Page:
A family of three applicants, who came to Latvia under the former Soviet Union, were denied permanent resident status following its independence and offered short term residence status and registration on the domestic register of residents. The second and third applicants have Russian nationality, while the first applicant has no nationality. Following complaints of their Article 8 and Article 34 rights being violated, it was held that Article 8 cannot guarantee the right to a particular type of residence permit.
The Georgian born applicant held former USSR citizenship until 2000, when she became stateless. Subsequently, she applied for residence registration in Moscow but was dismissed at first instance and on following appeals, due to failing to confirm her Georgian citizenship or apply for Russian citizenship. The Court ruled that there had been a violation of Article 2 § 1 of Protocol No. 4 and Article 6 § 1 of the Convention.
The applicant of Roma origin was denied a residence permit to the Netherlands on the basis of the applicant’s husband failing to meet the requirements under domestic immigration rules and because of the applicant’s multiple convictions. The Court held the Contracting State had struck a fair balance between the applicant’s Article 8 rights and its own interests in regulating its immigration.
The applicant fled Kosovo in 1998, and during her asylum procedures in Belgium claimed to be a Yugoslav national, and had a Yugoslav passport as well as a birth certificate. In her statelessness determination process, the authorities and the Court found her to be uncooperative as she seemingly did not present all her identity documents to the embassy of Serbia and Montenegro with the aim of determining whether she is a Serbian national.
The applicants are ethnic Armenians born in Azerbaijan. The case addresses extensively the situation of ethnic Armenians from Azerbaijan who left Azerbaijan before the fall of the USSR, and lived in Russia in the 90s. Their potential Armenian, Azerbaijani and Russian nationalities are considered. The Court also discusses the legal residence requirement for a travel document in accordance with the 1954 Convention, and finds that such a permit does not need to be of a permanent nature. Applicants are found stateless by the Court and entitled to a stateless persons travel document.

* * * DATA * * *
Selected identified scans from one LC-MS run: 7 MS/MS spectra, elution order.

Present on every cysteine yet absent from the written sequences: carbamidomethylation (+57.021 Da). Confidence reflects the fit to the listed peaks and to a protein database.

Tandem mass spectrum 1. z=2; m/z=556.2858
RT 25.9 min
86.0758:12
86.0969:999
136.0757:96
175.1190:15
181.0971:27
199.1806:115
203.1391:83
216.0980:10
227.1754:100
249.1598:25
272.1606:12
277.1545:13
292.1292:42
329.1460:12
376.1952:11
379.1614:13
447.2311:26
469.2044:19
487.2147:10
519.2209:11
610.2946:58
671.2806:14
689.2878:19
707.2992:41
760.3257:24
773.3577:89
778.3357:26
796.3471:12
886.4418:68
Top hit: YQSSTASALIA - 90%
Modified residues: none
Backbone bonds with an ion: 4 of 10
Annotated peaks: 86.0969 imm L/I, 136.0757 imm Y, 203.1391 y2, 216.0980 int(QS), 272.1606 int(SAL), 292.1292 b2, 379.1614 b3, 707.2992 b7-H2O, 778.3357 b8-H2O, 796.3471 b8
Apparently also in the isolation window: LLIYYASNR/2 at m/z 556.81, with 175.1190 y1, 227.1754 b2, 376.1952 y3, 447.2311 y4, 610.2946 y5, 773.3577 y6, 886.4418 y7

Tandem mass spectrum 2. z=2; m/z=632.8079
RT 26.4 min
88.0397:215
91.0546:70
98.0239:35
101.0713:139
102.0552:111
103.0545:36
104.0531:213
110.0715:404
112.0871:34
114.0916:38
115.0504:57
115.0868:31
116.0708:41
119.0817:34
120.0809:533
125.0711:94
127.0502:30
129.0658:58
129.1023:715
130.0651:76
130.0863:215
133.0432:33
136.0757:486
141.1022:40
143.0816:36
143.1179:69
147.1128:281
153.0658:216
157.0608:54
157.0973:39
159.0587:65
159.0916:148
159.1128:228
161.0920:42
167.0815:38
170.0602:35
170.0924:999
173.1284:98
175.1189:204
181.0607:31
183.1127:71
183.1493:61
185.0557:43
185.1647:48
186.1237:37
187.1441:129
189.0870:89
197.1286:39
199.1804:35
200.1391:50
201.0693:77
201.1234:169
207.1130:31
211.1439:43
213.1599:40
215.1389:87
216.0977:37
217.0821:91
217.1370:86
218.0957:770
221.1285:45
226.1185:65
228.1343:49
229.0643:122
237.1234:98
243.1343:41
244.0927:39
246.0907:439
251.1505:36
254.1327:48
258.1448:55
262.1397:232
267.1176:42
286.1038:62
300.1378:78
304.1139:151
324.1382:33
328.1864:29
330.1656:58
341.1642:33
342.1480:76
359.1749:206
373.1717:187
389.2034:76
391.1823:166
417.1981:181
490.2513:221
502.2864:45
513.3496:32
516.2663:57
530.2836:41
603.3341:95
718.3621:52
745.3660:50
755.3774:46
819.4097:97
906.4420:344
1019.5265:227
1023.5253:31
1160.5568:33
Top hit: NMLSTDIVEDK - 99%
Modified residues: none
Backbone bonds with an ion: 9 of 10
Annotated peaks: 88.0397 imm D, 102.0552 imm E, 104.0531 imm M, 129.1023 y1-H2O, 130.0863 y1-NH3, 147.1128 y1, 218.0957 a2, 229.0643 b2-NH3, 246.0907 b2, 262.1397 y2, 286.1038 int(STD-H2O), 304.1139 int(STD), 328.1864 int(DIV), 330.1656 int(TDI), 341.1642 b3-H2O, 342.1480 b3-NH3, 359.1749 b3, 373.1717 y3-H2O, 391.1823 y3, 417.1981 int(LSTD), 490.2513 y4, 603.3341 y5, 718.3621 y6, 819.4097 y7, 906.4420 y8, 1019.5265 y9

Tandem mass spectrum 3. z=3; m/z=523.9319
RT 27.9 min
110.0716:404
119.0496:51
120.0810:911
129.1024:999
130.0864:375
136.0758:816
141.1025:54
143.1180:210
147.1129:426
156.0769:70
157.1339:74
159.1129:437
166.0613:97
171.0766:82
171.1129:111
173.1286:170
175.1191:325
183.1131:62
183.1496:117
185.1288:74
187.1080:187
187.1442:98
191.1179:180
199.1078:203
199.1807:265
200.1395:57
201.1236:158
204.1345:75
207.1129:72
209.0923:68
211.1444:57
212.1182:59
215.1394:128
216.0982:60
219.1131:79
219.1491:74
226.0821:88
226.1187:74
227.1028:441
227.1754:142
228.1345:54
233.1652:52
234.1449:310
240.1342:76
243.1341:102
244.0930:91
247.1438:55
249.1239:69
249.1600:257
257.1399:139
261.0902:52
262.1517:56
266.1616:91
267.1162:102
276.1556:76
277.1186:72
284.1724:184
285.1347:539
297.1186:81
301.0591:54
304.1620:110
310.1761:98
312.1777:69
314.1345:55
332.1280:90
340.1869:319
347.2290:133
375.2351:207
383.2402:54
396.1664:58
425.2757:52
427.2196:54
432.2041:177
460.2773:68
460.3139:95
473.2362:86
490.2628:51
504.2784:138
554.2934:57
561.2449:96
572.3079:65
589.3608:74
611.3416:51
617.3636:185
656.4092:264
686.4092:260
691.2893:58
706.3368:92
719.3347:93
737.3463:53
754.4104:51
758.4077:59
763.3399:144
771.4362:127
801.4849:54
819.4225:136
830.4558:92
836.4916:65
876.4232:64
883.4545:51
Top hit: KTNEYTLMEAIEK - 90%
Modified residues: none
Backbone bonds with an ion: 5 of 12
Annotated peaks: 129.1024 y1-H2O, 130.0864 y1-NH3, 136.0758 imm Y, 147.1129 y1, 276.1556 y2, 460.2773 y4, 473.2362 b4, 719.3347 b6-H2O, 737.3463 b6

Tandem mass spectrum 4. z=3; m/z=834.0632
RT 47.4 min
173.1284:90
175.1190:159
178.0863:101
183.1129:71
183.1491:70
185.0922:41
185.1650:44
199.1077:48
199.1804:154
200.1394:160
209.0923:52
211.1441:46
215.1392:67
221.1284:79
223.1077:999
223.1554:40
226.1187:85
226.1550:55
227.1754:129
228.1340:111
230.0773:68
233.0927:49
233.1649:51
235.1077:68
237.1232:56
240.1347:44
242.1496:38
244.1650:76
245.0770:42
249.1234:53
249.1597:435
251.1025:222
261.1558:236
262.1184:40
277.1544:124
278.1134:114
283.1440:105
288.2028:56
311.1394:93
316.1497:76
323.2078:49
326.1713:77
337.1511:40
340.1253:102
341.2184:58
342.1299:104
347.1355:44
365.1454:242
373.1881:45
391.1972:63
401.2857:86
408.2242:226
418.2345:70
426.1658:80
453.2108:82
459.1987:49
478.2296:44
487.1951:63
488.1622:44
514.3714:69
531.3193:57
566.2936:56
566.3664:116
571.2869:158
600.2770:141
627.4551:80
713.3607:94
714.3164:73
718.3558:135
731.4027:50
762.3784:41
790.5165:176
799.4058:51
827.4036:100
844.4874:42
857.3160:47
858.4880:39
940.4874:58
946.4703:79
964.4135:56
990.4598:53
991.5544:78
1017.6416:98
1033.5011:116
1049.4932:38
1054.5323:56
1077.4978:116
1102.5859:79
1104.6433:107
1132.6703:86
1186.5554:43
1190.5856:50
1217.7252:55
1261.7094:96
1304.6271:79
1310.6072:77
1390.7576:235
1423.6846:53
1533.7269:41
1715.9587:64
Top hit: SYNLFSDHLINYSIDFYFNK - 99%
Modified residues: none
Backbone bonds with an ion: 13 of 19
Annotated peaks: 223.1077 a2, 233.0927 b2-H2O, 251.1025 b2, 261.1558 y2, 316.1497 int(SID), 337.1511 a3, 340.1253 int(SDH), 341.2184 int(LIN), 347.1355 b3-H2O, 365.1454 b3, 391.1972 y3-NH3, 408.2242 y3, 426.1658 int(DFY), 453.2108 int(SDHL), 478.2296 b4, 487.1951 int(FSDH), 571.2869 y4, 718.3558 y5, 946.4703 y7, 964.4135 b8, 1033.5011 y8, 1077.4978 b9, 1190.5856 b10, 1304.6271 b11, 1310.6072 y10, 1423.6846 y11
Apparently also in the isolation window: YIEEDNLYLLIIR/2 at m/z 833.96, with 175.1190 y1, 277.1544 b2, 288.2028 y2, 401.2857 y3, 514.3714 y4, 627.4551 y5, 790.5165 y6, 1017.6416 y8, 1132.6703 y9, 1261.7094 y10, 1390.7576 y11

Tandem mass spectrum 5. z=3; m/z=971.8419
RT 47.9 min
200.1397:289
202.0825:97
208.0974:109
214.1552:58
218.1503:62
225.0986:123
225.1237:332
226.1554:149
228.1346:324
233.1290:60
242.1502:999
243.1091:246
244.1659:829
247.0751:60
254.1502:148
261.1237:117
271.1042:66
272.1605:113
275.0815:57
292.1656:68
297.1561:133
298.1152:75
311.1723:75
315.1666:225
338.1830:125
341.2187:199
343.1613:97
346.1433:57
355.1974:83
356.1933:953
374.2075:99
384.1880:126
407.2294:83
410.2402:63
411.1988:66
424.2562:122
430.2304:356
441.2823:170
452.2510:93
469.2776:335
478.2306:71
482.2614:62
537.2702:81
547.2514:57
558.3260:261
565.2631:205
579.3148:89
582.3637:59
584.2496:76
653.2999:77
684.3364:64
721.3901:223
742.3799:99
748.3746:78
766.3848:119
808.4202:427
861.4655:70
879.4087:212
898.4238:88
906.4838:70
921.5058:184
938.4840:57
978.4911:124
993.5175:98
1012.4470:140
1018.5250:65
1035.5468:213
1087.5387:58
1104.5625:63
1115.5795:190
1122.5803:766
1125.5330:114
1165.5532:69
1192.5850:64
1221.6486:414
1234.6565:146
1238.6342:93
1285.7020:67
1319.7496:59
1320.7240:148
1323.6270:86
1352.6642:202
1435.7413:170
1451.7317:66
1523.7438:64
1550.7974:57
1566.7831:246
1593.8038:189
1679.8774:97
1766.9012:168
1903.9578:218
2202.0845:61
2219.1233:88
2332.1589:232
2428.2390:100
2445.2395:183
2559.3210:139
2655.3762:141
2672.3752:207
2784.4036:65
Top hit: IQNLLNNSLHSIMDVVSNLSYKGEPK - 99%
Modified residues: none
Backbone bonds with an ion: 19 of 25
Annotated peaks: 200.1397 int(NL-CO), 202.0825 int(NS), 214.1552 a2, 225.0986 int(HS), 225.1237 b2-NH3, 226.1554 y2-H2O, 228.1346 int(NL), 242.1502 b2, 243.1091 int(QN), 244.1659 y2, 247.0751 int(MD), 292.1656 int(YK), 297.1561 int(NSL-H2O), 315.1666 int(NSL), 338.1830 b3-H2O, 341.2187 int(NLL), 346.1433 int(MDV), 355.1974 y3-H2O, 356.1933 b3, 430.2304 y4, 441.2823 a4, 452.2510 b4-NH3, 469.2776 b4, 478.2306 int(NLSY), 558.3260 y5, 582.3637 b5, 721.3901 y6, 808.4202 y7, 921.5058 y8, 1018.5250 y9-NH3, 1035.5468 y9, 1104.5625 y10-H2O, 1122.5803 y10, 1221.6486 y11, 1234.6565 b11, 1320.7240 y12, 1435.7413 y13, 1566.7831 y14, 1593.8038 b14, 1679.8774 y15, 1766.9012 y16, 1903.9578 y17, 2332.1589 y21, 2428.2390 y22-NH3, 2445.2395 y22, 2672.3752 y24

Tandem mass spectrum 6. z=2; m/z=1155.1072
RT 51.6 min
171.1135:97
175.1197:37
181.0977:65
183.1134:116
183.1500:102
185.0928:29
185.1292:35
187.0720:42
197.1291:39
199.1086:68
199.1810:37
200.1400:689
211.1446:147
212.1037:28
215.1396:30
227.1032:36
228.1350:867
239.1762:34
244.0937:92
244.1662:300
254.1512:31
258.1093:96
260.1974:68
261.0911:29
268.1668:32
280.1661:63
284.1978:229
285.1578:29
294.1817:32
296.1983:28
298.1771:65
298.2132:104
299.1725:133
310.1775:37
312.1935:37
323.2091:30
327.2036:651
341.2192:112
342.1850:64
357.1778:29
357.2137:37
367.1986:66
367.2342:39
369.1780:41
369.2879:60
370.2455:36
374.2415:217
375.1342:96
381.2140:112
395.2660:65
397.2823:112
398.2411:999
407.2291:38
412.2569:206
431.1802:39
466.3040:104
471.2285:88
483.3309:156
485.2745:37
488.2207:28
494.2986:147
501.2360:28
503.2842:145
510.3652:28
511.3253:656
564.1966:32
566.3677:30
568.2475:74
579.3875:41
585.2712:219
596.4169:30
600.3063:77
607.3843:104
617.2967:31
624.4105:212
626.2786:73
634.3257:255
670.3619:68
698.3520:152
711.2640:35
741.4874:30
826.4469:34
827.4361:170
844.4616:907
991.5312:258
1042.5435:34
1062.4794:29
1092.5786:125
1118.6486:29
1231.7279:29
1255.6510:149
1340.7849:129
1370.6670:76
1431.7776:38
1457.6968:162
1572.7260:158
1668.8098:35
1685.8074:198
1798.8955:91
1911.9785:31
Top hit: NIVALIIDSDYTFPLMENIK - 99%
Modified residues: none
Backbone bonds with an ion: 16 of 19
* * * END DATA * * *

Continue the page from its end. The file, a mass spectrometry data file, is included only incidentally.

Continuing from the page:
The applicant, a statelessness individual originally from Iran, is subject to a deportation order as a result of the commission of a criminal offence in Spain. The Spanish Supreme Court establishes that a criminal conviction is not sufficient to expel a stateless person on grounds of national security and revokes his deportation.
The Federal Fiscal Court decided that on a case in which a stateless person applied for child benefits from the German government. The Court held that neither Art. 24 nor Art. 29 of the 1954 Statelessness Convention provide for a right to claim child benefit and that this ruling is not unconstitutional.
In order to be recognised as stateless, the applicant does not have to prove that she or he cannot acquire another nationality.
Saharawi people who live in Algerian refugee camps do not have a nationality, therefore they are stateless and must be officially recognized as such.
The case concerns a Saharawi woman who was not recognised as a stateless person by the Ministry of Interior, in a decision which was later upheld by the High Court. The Supreme Court overturned both the lower decisions.